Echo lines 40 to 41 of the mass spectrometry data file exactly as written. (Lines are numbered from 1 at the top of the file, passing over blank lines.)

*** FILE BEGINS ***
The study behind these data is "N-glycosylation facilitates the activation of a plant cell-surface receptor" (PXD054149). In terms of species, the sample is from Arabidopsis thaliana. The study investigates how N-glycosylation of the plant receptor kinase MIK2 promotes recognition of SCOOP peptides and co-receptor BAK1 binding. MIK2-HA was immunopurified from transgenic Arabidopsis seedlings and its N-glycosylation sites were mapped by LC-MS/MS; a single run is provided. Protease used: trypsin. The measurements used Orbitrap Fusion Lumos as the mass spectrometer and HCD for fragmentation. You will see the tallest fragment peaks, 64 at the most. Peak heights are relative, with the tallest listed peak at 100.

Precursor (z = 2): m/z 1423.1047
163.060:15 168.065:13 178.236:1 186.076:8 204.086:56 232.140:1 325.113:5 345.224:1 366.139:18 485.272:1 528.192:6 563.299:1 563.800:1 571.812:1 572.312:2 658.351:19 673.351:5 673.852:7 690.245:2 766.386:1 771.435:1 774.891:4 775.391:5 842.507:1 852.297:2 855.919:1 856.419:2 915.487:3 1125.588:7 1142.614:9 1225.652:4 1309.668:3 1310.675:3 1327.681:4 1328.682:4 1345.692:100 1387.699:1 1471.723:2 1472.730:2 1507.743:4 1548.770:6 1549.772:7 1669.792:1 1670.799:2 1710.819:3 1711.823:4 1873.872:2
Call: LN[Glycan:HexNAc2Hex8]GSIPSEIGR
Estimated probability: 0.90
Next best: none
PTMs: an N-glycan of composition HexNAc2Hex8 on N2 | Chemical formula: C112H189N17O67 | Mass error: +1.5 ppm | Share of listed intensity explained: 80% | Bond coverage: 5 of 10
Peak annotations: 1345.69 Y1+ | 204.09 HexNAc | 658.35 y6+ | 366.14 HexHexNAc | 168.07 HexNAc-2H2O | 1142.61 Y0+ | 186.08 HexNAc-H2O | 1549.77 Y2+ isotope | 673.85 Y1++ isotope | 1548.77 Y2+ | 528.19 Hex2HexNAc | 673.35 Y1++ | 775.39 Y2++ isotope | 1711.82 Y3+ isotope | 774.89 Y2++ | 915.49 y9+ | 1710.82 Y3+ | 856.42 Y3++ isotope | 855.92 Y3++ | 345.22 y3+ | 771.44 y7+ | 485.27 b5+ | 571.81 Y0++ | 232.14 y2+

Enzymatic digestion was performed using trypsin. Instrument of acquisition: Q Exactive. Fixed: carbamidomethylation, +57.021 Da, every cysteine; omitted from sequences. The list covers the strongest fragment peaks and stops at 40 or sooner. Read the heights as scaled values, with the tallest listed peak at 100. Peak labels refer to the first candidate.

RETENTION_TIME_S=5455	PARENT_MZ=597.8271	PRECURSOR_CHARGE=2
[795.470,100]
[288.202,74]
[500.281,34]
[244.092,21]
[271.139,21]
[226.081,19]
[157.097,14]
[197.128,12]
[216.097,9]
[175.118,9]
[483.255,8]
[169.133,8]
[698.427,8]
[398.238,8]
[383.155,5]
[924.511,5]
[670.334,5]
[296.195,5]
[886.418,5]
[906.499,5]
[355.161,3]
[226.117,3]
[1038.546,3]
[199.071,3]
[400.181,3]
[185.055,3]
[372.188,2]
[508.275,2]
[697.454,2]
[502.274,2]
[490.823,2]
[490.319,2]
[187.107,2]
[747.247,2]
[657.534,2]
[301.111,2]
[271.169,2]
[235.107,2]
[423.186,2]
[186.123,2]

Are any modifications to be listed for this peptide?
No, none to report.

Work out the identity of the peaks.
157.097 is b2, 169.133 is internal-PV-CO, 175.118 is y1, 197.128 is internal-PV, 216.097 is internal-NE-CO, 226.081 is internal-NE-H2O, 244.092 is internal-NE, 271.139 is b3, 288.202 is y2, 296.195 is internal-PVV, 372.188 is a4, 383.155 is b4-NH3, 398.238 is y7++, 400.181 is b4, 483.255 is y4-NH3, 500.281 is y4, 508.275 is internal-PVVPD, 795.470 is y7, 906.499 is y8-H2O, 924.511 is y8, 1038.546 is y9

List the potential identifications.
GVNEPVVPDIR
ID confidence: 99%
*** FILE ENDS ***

[502.274,2]
[490.823,2]